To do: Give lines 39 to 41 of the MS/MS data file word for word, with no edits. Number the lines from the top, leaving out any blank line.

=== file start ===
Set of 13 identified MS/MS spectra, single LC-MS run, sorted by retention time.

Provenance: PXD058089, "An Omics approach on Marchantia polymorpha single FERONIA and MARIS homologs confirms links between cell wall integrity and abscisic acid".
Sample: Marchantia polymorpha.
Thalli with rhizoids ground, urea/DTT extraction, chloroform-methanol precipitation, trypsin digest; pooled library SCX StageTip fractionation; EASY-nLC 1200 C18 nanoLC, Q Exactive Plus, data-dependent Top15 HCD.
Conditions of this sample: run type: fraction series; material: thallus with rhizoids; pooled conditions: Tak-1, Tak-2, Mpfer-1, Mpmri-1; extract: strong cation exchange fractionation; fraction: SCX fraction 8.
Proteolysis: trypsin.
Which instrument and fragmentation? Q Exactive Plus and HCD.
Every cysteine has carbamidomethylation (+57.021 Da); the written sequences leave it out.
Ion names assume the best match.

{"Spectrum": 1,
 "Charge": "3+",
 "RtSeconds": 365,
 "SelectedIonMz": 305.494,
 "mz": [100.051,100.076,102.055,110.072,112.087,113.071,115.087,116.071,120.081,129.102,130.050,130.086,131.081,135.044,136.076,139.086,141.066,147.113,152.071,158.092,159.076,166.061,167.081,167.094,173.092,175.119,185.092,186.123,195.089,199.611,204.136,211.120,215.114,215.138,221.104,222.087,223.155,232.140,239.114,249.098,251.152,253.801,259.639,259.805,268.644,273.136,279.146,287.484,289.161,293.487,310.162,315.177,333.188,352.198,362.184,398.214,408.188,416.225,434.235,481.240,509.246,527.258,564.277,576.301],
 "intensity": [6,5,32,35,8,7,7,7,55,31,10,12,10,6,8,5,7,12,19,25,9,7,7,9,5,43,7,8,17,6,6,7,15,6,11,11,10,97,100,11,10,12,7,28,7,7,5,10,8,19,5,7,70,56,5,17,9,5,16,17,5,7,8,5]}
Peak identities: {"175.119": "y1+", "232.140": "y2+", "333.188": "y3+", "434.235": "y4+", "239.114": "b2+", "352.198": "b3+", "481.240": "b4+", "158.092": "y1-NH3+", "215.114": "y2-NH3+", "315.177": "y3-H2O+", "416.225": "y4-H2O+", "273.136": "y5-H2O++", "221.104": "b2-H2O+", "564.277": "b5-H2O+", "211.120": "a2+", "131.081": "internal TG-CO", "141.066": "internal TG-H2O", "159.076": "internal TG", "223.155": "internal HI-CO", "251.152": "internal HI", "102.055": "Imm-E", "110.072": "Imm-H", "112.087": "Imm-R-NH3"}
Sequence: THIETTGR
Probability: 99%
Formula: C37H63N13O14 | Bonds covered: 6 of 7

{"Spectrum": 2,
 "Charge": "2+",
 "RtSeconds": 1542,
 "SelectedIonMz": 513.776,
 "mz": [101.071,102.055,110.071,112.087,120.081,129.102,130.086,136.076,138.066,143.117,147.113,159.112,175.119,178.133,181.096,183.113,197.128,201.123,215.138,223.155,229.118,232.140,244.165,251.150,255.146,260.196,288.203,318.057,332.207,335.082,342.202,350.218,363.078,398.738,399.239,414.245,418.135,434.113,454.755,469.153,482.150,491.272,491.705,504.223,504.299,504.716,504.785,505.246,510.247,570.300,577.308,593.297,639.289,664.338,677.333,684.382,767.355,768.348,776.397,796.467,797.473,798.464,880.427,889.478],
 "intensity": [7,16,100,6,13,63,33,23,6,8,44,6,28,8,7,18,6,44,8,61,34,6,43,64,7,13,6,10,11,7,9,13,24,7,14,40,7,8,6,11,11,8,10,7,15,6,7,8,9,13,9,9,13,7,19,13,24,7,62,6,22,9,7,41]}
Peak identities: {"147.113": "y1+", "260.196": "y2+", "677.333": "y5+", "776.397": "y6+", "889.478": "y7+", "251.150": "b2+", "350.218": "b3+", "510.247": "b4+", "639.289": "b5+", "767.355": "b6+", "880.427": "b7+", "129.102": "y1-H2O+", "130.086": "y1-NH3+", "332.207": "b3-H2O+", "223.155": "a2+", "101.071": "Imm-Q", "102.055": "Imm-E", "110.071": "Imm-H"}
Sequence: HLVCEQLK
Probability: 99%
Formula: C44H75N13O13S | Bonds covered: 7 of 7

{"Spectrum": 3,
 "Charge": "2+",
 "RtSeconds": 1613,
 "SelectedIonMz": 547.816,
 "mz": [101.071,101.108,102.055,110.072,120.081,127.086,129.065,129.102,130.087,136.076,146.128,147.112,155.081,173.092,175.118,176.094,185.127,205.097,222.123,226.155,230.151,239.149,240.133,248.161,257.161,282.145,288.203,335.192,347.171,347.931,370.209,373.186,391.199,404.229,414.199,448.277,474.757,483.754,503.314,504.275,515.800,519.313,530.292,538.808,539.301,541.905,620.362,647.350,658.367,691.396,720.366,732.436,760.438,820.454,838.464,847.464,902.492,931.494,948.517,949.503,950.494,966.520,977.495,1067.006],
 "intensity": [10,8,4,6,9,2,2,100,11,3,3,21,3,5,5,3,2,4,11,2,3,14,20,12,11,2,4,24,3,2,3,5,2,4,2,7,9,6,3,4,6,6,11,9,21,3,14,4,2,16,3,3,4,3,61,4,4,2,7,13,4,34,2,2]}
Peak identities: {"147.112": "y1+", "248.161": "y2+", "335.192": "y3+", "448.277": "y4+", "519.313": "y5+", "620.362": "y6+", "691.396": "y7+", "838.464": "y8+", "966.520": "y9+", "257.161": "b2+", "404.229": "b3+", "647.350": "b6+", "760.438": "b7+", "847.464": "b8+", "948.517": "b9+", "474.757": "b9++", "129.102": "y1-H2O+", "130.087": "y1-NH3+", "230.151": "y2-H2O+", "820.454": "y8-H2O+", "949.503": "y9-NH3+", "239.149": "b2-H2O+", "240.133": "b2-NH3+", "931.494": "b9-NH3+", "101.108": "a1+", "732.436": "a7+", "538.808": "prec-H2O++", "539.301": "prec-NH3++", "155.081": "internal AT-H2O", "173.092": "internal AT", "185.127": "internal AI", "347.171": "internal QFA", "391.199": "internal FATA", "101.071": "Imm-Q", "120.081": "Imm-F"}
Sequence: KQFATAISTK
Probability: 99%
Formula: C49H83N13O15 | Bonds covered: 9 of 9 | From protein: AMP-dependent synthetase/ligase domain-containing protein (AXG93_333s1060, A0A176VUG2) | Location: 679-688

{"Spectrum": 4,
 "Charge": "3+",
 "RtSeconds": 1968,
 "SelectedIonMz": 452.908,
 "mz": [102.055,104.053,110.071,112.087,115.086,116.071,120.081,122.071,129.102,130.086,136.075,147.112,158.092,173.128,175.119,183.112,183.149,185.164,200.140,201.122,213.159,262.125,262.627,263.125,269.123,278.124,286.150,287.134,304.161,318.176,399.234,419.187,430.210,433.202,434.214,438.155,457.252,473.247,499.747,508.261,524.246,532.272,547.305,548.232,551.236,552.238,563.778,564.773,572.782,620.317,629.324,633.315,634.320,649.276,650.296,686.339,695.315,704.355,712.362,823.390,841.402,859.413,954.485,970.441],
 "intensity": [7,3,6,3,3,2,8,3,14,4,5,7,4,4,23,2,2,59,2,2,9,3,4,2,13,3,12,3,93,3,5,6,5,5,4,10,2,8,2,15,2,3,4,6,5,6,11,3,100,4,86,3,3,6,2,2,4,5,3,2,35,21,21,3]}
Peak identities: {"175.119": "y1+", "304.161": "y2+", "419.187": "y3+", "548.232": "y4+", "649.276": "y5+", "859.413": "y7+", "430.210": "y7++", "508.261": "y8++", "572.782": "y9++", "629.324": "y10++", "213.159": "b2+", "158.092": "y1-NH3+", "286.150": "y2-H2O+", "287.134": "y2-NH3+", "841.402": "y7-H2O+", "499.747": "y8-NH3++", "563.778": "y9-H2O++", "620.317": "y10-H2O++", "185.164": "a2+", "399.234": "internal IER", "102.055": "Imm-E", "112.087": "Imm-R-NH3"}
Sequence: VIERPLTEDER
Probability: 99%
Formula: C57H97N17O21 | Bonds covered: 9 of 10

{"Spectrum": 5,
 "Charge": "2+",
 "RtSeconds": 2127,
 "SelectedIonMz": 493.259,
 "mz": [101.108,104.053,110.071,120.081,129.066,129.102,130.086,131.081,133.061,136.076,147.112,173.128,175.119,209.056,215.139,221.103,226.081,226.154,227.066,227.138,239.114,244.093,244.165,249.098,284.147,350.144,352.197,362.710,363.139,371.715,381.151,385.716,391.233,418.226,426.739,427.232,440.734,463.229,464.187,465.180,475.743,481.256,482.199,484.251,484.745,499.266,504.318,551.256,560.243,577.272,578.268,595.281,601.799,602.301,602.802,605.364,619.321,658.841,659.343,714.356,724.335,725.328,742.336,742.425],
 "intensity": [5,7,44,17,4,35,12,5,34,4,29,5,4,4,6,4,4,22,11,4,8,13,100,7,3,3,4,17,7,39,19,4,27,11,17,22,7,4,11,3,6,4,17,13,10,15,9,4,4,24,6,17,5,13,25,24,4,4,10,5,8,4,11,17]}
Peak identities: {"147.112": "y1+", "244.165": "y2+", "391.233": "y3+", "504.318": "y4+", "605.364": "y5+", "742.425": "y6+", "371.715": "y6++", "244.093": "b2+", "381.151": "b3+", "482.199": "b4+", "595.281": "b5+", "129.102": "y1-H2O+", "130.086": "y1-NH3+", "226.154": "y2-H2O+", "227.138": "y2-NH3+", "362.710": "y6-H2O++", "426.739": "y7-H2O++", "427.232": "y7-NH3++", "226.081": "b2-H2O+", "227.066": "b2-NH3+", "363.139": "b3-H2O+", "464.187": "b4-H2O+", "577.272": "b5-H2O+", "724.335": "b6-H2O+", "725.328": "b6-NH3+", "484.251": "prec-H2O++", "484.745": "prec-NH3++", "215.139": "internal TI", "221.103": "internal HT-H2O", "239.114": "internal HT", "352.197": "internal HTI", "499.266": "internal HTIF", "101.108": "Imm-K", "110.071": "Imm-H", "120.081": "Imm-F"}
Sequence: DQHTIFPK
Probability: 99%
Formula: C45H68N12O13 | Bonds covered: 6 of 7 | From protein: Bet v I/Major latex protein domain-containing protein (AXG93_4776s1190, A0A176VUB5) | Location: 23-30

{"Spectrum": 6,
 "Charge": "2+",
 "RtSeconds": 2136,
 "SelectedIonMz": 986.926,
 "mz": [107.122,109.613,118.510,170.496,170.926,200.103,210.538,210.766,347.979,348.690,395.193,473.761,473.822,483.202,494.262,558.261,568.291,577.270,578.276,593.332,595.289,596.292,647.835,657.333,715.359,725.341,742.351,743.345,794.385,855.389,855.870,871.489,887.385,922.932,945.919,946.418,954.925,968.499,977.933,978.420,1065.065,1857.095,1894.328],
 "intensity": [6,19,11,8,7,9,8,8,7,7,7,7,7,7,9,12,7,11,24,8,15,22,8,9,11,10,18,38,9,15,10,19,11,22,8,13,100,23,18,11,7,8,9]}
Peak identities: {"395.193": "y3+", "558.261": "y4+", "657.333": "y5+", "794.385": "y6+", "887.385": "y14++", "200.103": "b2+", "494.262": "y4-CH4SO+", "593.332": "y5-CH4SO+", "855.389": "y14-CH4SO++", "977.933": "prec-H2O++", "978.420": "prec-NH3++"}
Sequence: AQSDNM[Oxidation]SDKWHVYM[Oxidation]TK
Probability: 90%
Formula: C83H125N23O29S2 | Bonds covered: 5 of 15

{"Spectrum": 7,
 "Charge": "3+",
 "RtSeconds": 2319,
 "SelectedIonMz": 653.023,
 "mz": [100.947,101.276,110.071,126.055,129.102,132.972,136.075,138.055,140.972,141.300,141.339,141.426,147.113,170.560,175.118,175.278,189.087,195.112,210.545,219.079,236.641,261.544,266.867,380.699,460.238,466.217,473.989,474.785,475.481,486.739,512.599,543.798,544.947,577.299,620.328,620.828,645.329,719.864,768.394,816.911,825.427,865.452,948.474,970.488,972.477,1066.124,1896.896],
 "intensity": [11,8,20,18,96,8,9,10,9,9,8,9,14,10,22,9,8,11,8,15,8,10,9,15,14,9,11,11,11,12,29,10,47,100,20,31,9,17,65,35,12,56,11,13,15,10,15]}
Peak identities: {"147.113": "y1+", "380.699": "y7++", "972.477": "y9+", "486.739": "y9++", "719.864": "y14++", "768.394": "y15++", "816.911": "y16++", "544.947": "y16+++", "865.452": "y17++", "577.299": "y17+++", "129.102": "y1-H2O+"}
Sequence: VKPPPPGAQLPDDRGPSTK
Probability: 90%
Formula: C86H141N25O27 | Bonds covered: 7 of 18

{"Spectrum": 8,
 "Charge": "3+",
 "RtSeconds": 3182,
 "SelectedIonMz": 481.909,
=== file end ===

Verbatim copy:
Formula: C49H83N13O15 | Bonds covered: 9 of 9 | From protein: AMP-dependent synthetase/ligase domain-containing protein (AXG93_333s1060, A0A176VUG2) | Location: 679-688

{"Spectrum": 4,
 "Charge": "3+",